My single helpless self in desert lands,

Or gold-enthroned I sit and in my sight

A thousand men obey my least command –

 

My mind is still, perturbed by neither grief

Nor frenzied joy that worse destruction brings,-

Like a forest lake that mirrors every leaf

Above it, undisturbed by surface things.

 

A steadfast arm and clear untroubled thought-

Let these be mine, and all else be forgot.”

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The Radicals

April 14, 1967

I have kept Isaiah Josefs’ tale far too long to myself. Sometimes I wonder what is the use of writing -all this. After all, who will read these lines ? Then I feel that it is my duty to bear witness. Even against myself.

Where do I start ? Perhaps in the beginning of the thirties, when I first moved to Berlin. I was lonely at first. But (atleast in those days) I was said to be good company, and within no time a little group began to meet at a restaurant in the Alexanderplatz. It was a time of great changes and of revolution.

There were twelve of us and Isaiah. We were bachelors and so our weekends were spent discussing philosophy and politics, our voices loud and free, our thoughts clarified by the good beer. It was a motley bunch. There was James Clausewitz, the half-English professor of logic, a fiery Communist who we nicknamed Freiherr for his refined manners; Shimon, the taciturn bookbinder; Peter Fischer – that’s me – I worked then in the department of statistics at the University. There was Matheo, the businessman who supplied us fine wines through his contacts when wine became a little difficult to find. Can I ever forget those well-known faces ? But the face that rises up before me again, and again, is that of Isaiah Josef, the sculptor. He was not our leader, not the most talkative man there, nor the most intellectual, nor the most humorous. No, Isaiah was simply our conscience.

The years passed and the shadows lengthened, but we continued to laugh and sing and make irreverent jokes at our meetings, and to play forbidden jazz music. But soon we could exclude the shadows no longer. One weekend Lukas did not come for our weekly dinner. We went to see him at his home. He was sitting with his head in his hands: they’d taken his fiancé away.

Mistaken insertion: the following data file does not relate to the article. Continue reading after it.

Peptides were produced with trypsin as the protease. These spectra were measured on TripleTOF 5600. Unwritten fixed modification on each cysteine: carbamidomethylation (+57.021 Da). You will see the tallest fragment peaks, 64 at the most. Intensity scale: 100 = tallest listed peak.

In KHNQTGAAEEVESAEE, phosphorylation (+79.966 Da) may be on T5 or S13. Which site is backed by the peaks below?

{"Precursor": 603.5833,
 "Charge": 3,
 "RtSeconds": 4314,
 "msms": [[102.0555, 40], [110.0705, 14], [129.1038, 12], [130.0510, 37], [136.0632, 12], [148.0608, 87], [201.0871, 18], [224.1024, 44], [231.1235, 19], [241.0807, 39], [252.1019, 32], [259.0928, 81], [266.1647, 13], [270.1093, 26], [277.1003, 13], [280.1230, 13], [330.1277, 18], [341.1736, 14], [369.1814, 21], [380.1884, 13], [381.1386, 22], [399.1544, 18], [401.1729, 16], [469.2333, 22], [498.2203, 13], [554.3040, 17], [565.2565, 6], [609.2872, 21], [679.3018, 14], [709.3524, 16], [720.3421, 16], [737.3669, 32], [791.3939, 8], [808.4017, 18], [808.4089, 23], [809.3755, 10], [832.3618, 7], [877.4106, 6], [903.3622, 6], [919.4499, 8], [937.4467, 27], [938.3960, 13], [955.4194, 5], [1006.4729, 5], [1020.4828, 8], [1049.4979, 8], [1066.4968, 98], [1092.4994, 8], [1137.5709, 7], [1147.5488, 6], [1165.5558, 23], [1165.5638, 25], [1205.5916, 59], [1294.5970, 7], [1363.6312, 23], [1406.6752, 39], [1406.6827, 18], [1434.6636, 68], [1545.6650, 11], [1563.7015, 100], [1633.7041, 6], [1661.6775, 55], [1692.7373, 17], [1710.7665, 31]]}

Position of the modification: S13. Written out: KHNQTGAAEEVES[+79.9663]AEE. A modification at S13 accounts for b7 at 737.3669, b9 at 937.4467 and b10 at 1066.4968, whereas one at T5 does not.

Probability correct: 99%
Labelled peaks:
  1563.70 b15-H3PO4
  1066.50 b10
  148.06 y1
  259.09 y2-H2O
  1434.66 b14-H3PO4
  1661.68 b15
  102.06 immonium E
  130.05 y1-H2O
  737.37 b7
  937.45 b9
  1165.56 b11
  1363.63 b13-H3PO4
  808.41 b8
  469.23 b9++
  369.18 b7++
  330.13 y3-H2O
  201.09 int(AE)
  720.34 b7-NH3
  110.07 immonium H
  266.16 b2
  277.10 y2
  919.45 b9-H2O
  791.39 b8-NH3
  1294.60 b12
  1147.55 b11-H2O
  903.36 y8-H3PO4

And so it went on. As life became more and more difficult we thought of retaliation, of bombs placed in strategic halls and targeted assassinations. I was most enthusiastic about these ideas, and soon it was an increasingly more radicalized, directionless set of men that I led. Isaiah would sometimes look troubled at some of our ideas. But he did not hinder us in our activities, and actively aided us like a good comrade should.

He never quite agreed with us, though. “Paying back our enemy in the same coin is never the answer” he would say. “How can we, comrades, hope for a moral revolution if we use the same repulsive methods of our enemy?”

“What is the answer then?” I cried out one January evening, in real agony. I looked around me at the withered, stricken faces and wished I was not the one they called their leader. All of us were there, gathered in a ramshackle inn on the riverside. A meagre dinner lay uneaten on the table, but we dared not go back to our apartments. We were wanted men.